Student accommodation converting to other uses


Completely agree and, even before the pandemic, the scarcity of affordable college accommodation meant that many students were forced to commute for hours to lectures, leaving no time to engage in all those activities which are the essence of a rounded education. The bed sits of yore were dank and grubby but at least there was a sense of community.

Many students today have a dispiriting experience in college with little personal development. We expanded our third level system to accommodate everyone off the Leaving but failed to provide the necessary supports.

Don’t give them counselling, give them decent accommodation with fellow students. Don’t pretend that online lectures are a substitute for the real college experience.


Trump on the case:

Harvard, MIT sue to block Trump administration rule on international students during pandemic

Harvard University and the Massachusetts Institute of Technology sued the Trump administration on Wednesday, seeking to block a new rule that would bar foreign students from remaining in the United States if their universities move all courses online due to the coronavirus pandemic.

The two universities filed a lawsuit in federal court in Boston asking for an emergency temporary restraining order on the new directive issued by the government on Monday.

“We will pursue this case vigorously so that our international students — and international students at institutions across the country — can continue their studies without the threat of deportation,” Harvard president Lawrence Bacow wrote in a statement addressed to the Harvard community.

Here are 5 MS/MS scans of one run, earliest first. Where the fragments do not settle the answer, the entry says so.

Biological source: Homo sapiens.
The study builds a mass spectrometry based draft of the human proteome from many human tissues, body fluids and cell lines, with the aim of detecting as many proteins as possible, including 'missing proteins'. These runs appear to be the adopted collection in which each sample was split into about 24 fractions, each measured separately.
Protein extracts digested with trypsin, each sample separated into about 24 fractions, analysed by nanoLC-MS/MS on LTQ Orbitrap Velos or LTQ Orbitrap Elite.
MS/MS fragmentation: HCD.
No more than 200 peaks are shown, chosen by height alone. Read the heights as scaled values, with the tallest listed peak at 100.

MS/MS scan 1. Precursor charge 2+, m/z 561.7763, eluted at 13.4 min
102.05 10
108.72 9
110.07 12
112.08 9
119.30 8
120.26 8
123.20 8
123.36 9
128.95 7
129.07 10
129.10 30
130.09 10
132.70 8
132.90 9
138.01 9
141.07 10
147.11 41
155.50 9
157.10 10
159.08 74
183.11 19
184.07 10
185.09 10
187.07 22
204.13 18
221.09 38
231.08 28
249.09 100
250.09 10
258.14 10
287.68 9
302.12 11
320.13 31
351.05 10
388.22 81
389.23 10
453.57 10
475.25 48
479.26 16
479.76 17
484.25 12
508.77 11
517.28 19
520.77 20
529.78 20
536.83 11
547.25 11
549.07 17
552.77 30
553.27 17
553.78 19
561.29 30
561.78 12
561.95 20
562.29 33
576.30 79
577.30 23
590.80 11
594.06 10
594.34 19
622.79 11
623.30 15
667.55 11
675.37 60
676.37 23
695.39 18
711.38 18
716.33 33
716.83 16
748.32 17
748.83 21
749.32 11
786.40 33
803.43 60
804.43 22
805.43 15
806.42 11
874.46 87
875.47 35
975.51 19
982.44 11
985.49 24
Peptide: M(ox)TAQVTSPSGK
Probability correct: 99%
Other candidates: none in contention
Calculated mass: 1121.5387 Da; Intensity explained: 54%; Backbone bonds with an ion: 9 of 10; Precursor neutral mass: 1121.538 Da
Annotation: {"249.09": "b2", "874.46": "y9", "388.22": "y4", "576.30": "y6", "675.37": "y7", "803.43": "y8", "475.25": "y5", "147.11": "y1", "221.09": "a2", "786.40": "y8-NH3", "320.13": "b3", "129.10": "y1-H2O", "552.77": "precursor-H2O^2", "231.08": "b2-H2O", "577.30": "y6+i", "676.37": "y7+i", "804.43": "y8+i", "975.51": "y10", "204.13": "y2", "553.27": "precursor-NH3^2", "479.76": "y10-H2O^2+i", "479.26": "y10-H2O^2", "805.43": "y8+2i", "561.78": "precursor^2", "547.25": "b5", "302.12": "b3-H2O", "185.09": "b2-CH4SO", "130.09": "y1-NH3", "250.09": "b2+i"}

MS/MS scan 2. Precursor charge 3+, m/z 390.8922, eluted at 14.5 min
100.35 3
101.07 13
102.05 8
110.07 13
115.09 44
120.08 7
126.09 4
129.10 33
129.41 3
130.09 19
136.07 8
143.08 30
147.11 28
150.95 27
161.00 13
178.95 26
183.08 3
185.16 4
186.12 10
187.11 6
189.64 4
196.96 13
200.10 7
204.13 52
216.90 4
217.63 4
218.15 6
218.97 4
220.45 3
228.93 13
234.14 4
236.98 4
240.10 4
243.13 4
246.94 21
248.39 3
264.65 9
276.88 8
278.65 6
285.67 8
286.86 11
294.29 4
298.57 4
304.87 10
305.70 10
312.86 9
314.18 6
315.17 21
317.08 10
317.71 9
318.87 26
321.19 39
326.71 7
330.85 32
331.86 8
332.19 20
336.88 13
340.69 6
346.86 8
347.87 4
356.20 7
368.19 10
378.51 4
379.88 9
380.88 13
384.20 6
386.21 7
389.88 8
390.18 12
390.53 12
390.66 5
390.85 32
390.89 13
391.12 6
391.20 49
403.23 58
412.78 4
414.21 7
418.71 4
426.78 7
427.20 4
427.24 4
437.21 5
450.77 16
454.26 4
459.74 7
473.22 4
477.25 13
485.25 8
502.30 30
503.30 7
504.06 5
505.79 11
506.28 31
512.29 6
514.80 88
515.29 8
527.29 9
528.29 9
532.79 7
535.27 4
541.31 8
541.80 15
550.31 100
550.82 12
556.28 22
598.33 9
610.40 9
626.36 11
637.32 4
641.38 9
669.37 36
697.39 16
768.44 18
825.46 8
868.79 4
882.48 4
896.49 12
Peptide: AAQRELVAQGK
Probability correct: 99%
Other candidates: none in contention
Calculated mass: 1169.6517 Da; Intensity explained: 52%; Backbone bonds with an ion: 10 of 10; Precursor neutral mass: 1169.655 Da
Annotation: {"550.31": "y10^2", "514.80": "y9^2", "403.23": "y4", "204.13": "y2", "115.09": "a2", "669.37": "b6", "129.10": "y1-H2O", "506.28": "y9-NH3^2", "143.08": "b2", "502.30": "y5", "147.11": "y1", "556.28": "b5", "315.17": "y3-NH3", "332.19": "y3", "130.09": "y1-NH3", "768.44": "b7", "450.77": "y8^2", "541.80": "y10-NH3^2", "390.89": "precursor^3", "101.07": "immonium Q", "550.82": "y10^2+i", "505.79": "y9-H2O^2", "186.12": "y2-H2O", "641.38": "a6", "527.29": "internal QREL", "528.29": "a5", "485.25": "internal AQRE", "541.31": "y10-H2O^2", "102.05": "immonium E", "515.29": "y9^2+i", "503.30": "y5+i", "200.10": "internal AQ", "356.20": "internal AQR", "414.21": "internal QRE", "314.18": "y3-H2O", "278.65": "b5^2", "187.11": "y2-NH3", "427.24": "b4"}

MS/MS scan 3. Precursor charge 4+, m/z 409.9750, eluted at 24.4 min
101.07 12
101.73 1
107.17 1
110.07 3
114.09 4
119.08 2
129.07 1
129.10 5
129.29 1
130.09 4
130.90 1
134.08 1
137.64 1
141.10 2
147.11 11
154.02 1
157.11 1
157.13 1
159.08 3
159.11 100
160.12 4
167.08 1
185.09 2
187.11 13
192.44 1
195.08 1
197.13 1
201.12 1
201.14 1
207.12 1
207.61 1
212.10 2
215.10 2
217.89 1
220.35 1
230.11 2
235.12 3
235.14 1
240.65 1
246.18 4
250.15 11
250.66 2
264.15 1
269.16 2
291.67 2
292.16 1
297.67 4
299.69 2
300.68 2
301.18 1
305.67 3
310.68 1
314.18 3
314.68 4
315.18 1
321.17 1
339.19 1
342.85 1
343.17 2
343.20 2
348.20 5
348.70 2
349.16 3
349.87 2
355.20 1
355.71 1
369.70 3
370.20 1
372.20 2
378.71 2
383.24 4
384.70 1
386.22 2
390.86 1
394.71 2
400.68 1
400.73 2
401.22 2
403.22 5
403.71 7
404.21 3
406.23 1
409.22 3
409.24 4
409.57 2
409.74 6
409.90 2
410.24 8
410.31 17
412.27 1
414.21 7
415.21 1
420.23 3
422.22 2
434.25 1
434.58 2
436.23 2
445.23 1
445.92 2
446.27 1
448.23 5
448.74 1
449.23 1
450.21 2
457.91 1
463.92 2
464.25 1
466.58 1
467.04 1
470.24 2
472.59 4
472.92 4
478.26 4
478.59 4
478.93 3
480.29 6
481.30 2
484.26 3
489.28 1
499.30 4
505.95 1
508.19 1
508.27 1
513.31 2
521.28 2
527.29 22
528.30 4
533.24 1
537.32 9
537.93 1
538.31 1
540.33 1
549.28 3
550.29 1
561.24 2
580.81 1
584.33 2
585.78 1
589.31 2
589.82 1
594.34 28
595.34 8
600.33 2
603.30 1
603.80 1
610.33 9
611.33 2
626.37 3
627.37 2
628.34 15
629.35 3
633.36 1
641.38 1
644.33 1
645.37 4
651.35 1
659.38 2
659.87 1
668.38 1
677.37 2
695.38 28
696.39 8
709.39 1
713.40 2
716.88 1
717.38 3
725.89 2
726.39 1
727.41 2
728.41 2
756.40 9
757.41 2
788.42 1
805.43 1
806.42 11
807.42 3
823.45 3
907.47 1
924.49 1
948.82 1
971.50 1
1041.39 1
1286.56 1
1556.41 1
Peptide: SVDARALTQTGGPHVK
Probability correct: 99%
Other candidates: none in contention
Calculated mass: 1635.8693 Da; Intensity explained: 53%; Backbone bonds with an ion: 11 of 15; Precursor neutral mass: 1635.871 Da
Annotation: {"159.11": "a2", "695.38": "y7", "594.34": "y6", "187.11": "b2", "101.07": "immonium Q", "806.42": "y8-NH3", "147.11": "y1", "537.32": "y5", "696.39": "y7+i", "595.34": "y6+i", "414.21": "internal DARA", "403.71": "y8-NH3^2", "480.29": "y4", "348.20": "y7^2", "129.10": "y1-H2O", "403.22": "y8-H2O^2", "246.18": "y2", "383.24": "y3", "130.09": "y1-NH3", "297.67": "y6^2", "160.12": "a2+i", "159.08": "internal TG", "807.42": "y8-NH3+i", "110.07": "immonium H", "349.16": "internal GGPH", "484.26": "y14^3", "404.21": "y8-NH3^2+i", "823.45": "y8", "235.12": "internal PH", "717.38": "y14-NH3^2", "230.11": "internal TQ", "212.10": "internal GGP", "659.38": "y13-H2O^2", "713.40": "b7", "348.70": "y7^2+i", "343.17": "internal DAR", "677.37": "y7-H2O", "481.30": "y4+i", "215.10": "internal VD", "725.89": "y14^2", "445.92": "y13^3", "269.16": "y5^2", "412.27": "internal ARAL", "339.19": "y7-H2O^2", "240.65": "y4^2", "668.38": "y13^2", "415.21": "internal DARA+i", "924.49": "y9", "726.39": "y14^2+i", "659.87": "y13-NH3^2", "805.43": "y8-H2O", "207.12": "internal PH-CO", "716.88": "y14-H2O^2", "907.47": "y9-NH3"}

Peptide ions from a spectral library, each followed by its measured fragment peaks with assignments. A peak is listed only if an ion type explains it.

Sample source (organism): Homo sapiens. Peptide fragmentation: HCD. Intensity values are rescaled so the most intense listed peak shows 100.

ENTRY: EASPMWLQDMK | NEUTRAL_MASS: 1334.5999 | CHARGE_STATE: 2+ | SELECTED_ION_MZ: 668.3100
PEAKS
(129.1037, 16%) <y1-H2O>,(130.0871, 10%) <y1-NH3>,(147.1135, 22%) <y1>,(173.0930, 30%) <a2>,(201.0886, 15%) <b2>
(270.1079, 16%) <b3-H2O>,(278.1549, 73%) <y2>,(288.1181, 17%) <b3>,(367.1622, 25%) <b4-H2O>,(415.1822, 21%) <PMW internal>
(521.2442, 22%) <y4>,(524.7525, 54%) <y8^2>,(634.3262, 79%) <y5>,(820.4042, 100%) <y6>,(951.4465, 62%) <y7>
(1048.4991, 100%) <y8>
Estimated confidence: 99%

The lawsuit, filed by two of the most elite U.S. universities, is the first to challenge the order that could force tens of thousands of foreign students to leave the country if their schools switch fully to remote learning.

Harvard had announced it would hold all classes online in the coming fall term. The university says the directive would prevent many of its 5,000 international students from remaining in the U.S.

Massachusetts Attorney General Maura Healey said in a statement it was also planning to sue over the rule, which she called “cruel” and “illegal.”

Her office said it was still working out the details of any potential legal action but that it had been in touch with Harvard and other major colleges and universities in the state to “support their efforts to protect students.”

In a statement, the U.S. State Department said that while international students are welcome in the U.S., the policy “provides greater flexibility for non-immigrant students to continue their education in the United States, while also allowing for proper social distancing on open and operating campuses across America.”

U.S. President Donald Trump is pushing schools across the country to reopen in the fall.

The Trump administration’s announcement blindsided academic institutions grappling with the logistical challenges of safely resuming classes as the coronavirus pandemic continues unabated around the world and surges in the U.S., especially among young people.



Yea whateva Grandpa… like get with it, the work life is now WFH!

Screw your oppressive commutes and patriarchal rents, keep this up and it’s room 101 for you old man - hail the new normal, Bed is the new Boardroom!!! :policeman:


Locals thought they’d be getting students. But I bet they’ll be getting asylum seekers.


Did you ever wonder about that tax incentive for hotels, which saw hotels built all over the country. Planning was probably favourable too. I wonder would an audit of these properties turn up anything interesting.